Poems on Kaishi Paper, known as “Kasuga Kaishi” By Nakatomi no Sukekata
- Kamakura period
- Hanging scroll, ink on paper
- H-28 W-42.8
Kamakura period, 13th century
Hanging scroll, ink on paper
Height, 28.0cm; width, 42.8cm
The term Kasuga kaishi is generally used to refer to the kaishi sheets written at waka poetry parties held by the Shinto and Buddhist priests and monks from Kasuga Shrine and from Todaiji and Kofukuji temples in Nara during the Kamakura period. The great majority of these works were poetry sheets recording the poems recited at horaku waka meetings held at Kasuga Shrine, and they are extremely important historical records of the actual skills of the Nara poetry circles during the Kamakura period.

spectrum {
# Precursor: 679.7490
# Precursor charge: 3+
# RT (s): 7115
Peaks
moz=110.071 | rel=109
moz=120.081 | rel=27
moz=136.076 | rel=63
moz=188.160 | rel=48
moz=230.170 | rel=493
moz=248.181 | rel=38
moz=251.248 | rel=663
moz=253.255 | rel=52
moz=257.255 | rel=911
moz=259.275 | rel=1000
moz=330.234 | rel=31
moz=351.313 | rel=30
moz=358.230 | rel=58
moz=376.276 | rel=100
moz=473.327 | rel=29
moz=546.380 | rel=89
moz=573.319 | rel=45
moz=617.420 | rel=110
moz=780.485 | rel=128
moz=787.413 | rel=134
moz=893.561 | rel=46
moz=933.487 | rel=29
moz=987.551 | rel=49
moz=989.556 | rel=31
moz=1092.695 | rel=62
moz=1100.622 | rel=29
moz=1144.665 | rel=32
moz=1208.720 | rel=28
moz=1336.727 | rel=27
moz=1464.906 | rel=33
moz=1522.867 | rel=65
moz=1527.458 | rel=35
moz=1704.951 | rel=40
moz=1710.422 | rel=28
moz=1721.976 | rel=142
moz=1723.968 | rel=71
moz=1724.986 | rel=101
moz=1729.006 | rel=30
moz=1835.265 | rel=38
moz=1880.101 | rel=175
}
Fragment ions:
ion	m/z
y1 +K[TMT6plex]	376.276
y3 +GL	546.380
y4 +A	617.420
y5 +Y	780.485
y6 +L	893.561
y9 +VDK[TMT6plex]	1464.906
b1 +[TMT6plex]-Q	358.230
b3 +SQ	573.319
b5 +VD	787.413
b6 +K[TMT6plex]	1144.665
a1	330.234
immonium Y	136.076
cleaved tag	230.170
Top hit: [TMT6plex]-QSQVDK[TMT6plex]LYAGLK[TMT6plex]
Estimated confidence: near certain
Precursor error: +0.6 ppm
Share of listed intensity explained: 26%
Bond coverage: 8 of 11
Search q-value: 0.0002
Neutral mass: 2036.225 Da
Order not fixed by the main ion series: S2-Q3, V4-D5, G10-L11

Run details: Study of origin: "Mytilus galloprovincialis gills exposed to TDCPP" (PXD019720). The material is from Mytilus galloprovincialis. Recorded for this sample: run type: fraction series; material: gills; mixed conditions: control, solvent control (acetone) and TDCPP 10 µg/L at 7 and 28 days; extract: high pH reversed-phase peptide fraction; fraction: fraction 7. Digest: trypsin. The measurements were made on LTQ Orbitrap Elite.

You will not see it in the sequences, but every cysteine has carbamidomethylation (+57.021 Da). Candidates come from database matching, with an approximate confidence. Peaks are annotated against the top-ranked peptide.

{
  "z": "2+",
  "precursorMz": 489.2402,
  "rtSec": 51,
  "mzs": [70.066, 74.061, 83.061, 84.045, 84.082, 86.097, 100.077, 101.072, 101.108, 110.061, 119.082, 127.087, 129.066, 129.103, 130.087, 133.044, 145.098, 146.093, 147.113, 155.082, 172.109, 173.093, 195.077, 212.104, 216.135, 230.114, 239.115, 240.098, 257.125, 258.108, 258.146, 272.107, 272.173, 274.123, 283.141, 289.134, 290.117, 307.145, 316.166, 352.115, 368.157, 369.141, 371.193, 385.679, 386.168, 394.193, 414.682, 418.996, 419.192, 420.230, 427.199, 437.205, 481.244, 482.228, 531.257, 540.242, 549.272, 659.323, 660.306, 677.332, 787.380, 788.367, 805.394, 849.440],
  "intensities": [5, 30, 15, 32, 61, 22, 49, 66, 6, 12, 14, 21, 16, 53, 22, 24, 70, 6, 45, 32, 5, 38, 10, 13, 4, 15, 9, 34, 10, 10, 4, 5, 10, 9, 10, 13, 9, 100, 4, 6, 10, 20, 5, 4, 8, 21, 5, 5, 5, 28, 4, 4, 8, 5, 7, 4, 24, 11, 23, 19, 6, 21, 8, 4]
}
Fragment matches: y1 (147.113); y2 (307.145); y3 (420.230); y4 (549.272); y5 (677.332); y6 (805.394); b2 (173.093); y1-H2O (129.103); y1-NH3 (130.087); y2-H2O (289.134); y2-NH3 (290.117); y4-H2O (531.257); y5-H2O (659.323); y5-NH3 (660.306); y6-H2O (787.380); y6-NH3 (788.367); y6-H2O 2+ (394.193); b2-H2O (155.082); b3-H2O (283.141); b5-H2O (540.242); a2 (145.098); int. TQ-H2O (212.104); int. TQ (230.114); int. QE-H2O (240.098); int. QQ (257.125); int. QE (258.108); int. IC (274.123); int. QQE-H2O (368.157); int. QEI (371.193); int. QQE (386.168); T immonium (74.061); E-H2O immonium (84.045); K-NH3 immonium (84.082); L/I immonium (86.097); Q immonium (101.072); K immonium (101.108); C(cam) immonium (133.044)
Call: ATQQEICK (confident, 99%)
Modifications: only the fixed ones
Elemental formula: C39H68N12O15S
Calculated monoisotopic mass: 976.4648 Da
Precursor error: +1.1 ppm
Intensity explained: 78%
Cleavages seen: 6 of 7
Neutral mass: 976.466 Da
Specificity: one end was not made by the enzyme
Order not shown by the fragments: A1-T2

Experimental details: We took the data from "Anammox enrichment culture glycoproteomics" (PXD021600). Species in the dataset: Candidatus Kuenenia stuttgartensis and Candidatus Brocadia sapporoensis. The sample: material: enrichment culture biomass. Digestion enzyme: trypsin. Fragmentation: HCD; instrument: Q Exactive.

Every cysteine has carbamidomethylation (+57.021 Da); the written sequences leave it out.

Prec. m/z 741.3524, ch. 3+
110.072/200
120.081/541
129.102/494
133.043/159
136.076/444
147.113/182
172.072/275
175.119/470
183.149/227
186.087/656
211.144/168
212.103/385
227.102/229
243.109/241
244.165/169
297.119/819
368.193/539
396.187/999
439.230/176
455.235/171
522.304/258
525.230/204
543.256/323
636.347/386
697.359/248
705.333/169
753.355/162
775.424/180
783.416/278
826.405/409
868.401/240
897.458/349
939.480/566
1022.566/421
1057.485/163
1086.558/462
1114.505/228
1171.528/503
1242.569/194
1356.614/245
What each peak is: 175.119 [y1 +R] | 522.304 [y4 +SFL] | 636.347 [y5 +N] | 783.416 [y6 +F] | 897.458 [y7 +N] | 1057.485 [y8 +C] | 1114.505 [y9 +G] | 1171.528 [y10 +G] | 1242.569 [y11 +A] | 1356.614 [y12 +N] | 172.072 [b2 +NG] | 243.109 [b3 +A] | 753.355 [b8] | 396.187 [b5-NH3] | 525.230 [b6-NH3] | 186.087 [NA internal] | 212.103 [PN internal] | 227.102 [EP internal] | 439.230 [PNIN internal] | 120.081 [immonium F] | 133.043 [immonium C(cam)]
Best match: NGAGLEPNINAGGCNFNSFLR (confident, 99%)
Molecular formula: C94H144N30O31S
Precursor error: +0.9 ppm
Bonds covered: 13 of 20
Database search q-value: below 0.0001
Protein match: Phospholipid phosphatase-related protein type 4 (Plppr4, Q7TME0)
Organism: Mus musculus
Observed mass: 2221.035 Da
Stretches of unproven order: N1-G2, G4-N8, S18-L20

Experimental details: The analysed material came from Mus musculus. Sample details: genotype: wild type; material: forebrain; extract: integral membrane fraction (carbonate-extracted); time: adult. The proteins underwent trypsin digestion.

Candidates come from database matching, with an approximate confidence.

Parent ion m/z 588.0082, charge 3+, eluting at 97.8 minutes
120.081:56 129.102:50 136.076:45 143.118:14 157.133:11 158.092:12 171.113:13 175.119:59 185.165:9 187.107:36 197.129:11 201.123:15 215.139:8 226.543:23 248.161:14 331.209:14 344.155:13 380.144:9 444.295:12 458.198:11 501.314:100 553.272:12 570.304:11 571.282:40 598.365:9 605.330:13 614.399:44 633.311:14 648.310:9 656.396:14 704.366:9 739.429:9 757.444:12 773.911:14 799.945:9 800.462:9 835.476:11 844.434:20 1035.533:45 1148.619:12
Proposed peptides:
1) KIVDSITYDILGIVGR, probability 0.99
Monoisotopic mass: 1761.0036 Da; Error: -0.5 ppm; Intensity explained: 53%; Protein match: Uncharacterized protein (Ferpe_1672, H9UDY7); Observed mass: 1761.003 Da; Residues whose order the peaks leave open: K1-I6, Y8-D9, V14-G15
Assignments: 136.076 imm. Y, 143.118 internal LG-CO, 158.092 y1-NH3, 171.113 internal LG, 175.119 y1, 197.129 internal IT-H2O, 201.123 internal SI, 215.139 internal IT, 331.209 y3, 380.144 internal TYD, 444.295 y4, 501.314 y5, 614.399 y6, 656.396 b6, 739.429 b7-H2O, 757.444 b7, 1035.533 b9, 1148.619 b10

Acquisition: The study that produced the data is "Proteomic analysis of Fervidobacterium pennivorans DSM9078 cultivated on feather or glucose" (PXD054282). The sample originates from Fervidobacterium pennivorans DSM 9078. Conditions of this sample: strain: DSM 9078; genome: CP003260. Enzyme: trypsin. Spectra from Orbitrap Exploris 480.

This kaishi was written by Sukekata, the son of Sukesada, and another kaishi recording these three same poems remains by a priest named Jitsugan.
On the back of this kaishi can be seen the Man'-yoshu copied by Nakatomi-no-Sukesada (1198-1269), head priest of the Kasuga Wakamiya shrine. The traces of fold marks which remain in the middle of this kaishi and the 6 holes that remain on each side edge indicate that Sukesada had bound his version of the Man'yoshu in a fukurotoji sasshi book format. When the sasshi format is bound, the tops and the bottoms of the paper are cut off, and there are thus quite a few examples of kaishi in which some of the characters are missing, but this sheet shows all of the characters as they would have originally appeared. MS